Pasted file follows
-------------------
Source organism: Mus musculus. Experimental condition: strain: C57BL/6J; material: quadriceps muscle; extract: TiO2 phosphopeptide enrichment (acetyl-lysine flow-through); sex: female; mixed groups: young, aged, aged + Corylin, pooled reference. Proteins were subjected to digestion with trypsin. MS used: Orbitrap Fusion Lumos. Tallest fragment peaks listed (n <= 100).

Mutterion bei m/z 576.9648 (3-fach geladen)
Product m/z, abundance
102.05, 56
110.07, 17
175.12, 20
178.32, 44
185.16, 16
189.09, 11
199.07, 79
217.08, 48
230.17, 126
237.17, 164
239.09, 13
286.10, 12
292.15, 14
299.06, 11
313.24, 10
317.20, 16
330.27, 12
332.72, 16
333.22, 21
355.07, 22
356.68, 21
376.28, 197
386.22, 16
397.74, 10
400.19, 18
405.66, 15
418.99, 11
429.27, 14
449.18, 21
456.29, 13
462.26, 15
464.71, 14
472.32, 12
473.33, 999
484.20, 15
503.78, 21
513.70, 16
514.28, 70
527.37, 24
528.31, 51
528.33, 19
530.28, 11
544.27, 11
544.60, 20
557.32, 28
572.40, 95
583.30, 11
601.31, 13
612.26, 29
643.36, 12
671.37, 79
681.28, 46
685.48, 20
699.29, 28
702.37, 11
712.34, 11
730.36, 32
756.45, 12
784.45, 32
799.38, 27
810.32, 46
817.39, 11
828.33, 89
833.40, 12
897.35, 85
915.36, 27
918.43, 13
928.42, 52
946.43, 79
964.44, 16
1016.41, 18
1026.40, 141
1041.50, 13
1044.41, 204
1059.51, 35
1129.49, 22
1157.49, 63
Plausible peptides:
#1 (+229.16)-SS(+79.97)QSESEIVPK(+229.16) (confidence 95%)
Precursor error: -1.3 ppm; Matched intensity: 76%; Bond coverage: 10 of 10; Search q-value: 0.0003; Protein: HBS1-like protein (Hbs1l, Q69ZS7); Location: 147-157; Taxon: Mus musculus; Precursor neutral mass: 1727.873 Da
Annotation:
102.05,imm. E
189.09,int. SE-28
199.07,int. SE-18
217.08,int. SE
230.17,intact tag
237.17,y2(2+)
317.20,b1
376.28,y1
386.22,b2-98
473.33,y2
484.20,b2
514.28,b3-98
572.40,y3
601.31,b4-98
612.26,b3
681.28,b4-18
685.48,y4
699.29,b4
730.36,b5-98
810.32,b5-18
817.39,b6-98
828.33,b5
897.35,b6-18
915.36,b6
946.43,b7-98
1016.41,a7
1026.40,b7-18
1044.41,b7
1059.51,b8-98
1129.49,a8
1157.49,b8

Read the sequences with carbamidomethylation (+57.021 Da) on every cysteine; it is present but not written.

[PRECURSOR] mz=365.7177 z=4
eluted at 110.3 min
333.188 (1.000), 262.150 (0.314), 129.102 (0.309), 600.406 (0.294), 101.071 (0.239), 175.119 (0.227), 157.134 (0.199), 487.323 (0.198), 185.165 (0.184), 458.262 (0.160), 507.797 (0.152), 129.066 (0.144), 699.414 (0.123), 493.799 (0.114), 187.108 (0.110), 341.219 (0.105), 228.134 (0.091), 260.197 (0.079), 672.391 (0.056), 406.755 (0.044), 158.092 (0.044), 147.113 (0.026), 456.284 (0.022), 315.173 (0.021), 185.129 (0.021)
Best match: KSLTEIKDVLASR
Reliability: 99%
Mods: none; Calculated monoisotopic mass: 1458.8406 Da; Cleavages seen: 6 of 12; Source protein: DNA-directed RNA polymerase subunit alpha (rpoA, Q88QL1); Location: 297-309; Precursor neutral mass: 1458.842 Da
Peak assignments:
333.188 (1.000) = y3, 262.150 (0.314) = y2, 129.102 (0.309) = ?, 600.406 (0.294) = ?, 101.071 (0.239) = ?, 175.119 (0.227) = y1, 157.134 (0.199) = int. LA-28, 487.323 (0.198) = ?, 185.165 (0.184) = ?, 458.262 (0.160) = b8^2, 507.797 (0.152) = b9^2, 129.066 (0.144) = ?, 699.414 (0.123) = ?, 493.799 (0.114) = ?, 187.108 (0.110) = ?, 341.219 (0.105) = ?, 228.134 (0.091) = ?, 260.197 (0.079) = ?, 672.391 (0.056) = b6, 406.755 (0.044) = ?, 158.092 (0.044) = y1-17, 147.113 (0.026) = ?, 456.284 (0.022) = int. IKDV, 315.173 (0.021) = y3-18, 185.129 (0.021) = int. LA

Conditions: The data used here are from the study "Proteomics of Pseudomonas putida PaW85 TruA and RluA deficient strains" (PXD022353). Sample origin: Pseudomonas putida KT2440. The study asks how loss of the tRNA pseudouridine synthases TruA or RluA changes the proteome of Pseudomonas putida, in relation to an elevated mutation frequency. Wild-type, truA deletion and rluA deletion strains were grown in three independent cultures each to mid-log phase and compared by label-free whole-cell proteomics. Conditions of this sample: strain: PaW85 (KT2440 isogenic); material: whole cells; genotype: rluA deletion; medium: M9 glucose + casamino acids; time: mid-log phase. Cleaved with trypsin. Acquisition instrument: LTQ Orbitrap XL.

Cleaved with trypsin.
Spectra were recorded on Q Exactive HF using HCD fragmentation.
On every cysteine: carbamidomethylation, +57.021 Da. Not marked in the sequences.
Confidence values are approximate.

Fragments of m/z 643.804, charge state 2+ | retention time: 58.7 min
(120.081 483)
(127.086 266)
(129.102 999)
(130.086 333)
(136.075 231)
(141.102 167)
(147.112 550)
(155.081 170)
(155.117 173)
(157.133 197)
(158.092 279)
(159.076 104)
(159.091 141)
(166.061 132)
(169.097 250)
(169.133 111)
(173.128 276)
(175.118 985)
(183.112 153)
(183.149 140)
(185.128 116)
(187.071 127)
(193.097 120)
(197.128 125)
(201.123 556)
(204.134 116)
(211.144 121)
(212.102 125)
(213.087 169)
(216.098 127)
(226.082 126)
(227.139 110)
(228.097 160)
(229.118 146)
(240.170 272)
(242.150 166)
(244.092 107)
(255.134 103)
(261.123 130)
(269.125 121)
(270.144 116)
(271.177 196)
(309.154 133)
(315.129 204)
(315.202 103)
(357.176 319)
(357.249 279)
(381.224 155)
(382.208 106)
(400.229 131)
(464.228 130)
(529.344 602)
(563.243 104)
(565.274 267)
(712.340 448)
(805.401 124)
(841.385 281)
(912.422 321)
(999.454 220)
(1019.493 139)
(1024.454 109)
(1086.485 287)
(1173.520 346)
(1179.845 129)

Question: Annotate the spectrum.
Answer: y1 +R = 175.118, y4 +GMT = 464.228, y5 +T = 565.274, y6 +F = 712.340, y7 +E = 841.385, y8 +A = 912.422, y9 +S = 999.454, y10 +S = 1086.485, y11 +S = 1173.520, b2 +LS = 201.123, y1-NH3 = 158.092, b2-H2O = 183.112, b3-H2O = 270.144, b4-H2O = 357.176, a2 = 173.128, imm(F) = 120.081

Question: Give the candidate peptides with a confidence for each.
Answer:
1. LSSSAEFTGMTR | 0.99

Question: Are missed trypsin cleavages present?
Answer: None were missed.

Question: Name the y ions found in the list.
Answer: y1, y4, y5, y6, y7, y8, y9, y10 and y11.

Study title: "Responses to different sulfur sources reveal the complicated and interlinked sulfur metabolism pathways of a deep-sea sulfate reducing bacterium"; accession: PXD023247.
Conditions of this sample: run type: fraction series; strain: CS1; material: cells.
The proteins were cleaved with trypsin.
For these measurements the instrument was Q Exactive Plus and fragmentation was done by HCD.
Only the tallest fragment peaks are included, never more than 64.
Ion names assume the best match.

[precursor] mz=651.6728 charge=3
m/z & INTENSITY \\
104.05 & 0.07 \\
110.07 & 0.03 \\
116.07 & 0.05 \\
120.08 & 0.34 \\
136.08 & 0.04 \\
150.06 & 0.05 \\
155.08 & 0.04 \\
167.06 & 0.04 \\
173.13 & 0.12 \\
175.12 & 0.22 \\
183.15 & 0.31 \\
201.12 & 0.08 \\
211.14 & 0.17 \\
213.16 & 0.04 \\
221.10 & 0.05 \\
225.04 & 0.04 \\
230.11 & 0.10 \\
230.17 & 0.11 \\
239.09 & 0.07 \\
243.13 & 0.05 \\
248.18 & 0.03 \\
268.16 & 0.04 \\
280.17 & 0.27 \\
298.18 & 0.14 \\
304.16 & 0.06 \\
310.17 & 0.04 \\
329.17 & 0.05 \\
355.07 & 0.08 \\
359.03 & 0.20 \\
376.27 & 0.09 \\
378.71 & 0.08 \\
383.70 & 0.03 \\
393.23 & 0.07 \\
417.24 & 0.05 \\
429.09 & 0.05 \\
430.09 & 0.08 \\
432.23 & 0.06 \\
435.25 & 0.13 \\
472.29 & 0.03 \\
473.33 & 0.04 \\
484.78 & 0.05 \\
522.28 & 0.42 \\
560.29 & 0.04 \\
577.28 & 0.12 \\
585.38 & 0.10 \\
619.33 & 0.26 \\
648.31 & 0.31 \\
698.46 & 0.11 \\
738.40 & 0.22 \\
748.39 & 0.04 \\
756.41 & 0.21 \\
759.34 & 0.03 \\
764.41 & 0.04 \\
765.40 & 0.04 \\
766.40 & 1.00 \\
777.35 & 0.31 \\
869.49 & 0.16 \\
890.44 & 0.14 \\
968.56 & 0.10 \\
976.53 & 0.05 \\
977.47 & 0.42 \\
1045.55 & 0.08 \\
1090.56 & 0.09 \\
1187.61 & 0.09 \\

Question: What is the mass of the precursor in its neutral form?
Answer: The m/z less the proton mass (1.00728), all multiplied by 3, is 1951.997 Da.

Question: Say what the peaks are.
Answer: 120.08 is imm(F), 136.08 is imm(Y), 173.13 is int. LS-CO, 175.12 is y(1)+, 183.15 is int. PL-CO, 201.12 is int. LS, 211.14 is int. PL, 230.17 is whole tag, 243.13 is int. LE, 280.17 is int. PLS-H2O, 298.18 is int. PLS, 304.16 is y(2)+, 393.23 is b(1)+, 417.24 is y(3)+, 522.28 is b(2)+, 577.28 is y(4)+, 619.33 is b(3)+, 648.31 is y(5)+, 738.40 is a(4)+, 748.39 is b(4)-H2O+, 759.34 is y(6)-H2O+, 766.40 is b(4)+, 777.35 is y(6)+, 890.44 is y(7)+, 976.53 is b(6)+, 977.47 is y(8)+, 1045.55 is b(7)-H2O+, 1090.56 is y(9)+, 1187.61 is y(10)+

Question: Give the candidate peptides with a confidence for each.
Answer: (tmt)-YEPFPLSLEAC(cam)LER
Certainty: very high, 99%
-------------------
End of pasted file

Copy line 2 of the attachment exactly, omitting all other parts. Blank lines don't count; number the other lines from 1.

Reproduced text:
Mutterion bei m/z 576.9648 (3-fach geladen)